A couple of weeks ago I did a “quick hit” impression of the new Dalek album, scheduled for release tomorrow (to recap, don’t get it). In that short bit I mentioned the late, lamented New Kingdom. This caused me to throw their two albums in the player and reminisce, and prompts me today to tell the story of me and New Kingdom.
I first heard them mentioned by Del The Funkee Homosapien; somewhere he said their upcoming debut was “mind-blowing”. This was enough of an endorsement for me to buy it on release without hearing a note (I used to do this all the time – read an article, hear someone say it was great, and I’d pick it up. I can’t imagine doing that nowadays – it is just so easy to hear a snippet, a sample or a whole track on a band’s website or some random blog that the sense of surprise is gone. Of course, it means I’m not paying cash for crap, but I also miss that revelatory moment of discovery. I still love “Touch Me I’m Sick” and “Schizophrenia” for that more than any other reason). The album Heavy Load was what I hoped it would be, and the opener “Good Times” was the perfect psychedelic variant to the Beasties “Rhymin and Stealin”, complete with Bonzo-esque pounding and in your face growling. It wasn’t a rap-rock hybrid (they weren’t going to be on the Judgment Day soundtrack), but a hitherto unexplored idea; heavy rap. The inspiration wasn’t then current metal, but heavy funk and stoner psychedelia from the early seventies; Funkadelic and Hawkwind jamming, with Mushmouth doing ubbi dubbi freestyles out front. “Cheap Thrills” (their ode to marijuana) with its circular bassline, subdued rhodes electric piano and wah-wah guitar, is crying out for black lights and mushrooms painted on velvet. Laser Show, here we come!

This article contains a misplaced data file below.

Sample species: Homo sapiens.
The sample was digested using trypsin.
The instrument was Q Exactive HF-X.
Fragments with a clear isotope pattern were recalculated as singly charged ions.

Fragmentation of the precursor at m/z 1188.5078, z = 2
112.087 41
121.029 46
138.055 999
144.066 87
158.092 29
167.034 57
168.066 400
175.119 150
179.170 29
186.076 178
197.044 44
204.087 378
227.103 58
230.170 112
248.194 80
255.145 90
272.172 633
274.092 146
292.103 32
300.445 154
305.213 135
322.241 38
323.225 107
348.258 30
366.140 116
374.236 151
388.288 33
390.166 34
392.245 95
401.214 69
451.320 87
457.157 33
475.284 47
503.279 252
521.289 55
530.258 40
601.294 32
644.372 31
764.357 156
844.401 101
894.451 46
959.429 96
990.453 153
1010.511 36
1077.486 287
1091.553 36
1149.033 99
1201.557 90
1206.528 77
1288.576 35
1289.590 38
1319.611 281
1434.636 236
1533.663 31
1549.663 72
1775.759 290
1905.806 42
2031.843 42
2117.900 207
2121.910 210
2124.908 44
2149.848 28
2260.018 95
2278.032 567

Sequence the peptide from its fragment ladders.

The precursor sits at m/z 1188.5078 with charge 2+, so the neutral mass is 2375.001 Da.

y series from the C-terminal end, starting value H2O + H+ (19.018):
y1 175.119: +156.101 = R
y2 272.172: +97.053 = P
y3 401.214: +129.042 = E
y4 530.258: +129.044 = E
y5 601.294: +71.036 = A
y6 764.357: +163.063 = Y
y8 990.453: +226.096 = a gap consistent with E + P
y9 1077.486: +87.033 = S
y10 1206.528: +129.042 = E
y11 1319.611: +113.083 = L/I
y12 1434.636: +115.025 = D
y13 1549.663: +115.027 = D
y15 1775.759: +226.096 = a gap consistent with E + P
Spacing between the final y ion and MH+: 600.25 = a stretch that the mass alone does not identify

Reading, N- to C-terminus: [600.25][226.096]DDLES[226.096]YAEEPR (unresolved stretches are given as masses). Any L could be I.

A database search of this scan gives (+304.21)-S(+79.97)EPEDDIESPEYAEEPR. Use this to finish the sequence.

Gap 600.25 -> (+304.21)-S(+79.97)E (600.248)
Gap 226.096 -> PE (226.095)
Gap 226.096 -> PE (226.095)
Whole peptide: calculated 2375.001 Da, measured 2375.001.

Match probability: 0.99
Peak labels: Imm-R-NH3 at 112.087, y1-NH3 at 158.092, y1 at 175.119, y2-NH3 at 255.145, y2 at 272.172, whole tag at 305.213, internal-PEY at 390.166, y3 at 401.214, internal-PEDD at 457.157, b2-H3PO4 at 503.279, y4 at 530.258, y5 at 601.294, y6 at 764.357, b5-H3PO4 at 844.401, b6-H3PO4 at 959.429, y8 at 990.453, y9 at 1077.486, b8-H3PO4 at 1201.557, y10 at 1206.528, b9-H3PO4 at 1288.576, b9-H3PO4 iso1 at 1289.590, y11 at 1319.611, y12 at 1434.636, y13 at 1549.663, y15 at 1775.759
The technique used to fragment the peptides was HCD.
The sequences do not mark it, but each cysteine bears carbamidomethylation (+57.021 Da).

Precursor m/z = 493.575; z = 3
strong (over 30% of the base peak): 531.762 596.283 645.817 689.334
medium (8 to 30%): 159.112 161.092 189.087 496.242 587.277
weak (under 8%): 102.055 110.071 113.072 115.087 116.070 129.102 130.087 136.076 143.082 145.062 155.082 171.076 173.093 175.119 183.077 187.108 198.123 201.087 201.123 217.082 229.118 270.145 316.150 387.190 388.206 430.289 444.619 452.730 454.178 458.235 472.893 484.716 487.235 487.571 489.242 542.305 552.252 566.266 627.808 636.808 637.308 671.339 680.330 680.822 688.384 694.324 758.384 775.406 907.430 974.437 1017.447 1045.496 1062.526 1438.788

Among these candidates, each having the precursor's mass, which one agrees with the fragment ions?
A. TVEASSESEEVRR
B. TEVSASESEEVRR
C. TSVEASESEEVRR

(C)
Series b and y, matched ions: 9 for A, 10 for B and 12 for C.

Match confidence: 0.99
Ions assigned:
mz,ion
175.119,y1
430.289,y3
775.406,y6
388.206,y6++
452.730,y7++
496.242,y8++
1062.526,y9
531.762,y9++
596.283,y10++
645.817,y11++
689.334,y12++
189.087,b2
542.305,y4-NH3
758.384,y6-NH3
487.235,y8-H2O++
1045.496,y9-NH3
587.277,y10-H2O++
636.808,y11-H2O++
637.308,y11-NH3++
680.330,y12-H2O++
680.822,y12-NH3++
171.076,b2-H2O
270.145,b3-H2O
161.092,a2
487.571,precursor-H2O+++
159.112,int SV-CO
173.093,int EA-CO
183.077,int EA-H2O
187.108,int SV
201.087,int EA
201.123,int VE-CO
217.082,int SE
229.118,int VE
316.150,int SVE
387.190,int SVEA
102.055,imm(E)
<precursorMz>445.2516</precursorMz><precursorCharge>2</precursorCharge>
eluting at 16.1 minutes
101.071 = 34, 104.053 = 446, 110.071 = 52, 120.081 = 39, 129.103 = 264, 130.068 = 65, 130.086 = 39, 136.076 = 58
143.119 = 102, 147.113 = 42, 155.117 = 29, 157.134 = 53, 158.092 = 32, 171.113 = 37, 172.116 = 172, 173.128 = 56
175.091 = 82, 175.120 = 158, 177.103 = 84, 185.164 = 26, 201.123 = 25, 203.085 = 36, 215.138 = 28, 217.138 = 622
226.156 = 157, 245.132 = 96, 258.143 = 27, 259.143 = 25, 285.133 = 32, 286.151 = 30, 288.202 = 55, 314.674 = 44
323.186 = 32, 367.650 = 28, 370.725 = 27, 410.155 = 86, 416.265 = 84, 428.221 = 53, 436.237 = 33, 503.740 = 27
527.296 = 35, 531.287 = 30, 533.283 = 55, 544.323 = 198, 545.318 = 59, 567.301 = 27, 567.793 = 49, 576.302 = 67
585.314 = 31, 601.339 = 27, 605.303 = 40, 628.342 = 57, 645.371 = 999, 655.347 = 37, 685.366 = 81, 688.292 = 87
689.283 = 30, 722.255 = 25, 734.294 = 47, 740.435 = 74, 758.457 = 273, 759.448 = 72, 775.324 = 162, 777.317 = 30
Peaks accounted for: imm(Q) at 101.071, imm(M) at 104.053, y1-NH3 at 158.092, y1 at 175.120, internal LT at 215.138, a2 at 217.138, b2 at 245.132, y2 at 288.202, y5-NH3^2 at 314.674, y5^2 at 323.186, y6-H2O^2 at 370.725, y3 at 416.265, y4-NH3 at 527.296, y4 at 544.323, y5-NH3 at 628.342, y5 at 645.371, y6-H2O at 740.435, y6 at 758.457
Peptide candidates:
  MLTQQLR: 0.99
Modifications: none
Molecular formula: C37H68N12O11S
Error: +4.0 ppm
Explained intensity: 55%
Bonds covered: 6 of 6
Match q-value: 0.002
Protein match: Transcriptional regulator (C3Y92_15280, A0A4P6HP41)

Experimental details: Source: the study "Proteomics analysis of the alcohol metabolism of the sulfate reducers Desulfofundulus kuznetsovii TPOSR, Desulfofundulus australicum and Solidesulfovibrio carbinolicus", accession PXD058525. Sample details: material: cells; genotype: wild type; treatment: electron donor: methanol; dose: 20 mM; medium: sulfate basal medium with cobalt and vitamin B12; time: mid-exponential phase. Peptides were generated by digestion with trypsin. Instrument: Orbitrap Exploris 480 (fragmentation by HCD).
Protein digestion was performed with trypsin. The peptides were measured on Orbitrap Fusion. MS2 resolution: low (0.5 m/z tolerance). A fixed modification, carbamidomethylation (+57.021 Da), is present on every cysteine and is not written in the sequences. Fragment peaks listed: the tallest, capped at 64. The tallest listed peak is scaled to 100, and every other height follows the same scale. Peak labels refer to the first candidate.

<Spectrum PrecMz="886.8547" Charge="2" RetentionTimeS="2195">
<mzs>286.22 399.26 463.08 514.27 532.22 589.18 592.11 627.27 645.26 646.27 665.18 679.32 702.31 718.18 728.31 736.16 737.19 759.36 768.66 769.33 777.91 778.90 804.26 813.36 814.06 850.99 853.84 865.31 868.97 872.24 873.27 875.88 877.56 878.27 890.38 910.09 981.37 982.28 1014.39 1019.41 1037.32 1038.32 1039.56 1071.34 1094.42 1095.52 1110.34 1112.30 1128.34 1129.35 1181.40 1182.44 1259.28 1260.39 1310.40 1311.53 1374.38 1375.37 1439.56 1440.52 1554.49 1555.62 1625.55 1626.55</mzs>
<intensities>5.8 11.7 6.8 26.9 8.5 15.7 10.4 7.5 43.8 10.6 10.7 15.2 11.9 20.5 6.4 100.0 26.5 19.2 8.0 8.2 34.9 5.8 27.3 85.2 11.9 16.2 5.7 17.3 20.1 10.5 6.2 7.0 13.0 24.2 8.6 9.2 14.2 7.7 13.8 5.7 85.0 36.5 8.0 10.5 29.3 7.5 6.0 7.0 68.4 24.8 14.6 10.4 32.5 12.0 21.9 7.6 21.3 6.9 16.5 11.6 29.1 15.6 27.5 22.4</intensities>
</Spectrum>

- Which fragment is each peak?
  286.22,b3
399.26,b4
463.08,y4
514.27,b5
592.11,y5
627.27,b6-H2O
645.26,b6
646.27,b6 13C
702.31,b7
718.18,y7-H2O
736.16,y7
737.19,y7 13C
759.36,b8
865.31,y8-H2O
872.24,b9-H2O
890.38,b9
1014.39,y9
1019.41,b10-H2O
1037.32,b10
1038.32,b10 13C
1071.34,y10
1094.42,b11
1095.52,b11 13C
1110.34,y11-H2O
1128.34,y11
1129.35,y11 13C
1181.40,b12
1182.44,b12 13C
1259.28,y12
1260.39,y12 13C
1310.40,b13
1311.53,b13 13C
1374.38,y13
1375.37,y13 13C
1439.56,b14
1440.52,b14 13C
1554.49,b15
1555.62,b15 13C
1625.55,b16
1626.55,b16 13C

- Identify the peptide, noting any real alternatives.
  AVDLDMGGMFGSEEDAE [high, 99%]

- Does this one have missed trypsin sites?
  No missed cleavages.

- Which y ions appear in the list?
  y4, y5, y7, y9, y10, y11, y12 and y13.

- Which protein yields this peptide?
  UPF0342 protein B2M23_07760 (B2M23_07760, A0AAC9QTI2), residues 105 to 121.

Somewhat surprisingly, they put out a second album in 96 (I can’t imagine they made Island much money), the even more incredible Paradise Don’t Come Cheap. It starts off harder, heavier and more intense than its predecessor, with bowel-shaking bass and a horn section made for menace; “Mexico Or Bust” roars like a bad-trip version of Tom Wait’s “Singapore”. The Funkadelic influence is still strong, but more in little sonic touchstones (the Eddie Hazel inspired guitar on “Big 10 1/2”, for example) than in the overall jammy spaciness of the first album. Whereas Heavy Load was an acid trip in a desert (Lizard King comparisons not intended, though they do mention the Doors), Paradise Don’t Come Cheap is PCP paranoia in an urban dystopia, cramped and oppressive and right on the edge of lashing, desperate violence. The psychedelia is no longer friendly and strange, but instead veers into the territory of the Butthole Surfers, where the revelry is in how uncomfortable you feel. The vocal distortions are thicker and muddier, another signpost pointing to Gibby Haynes and company.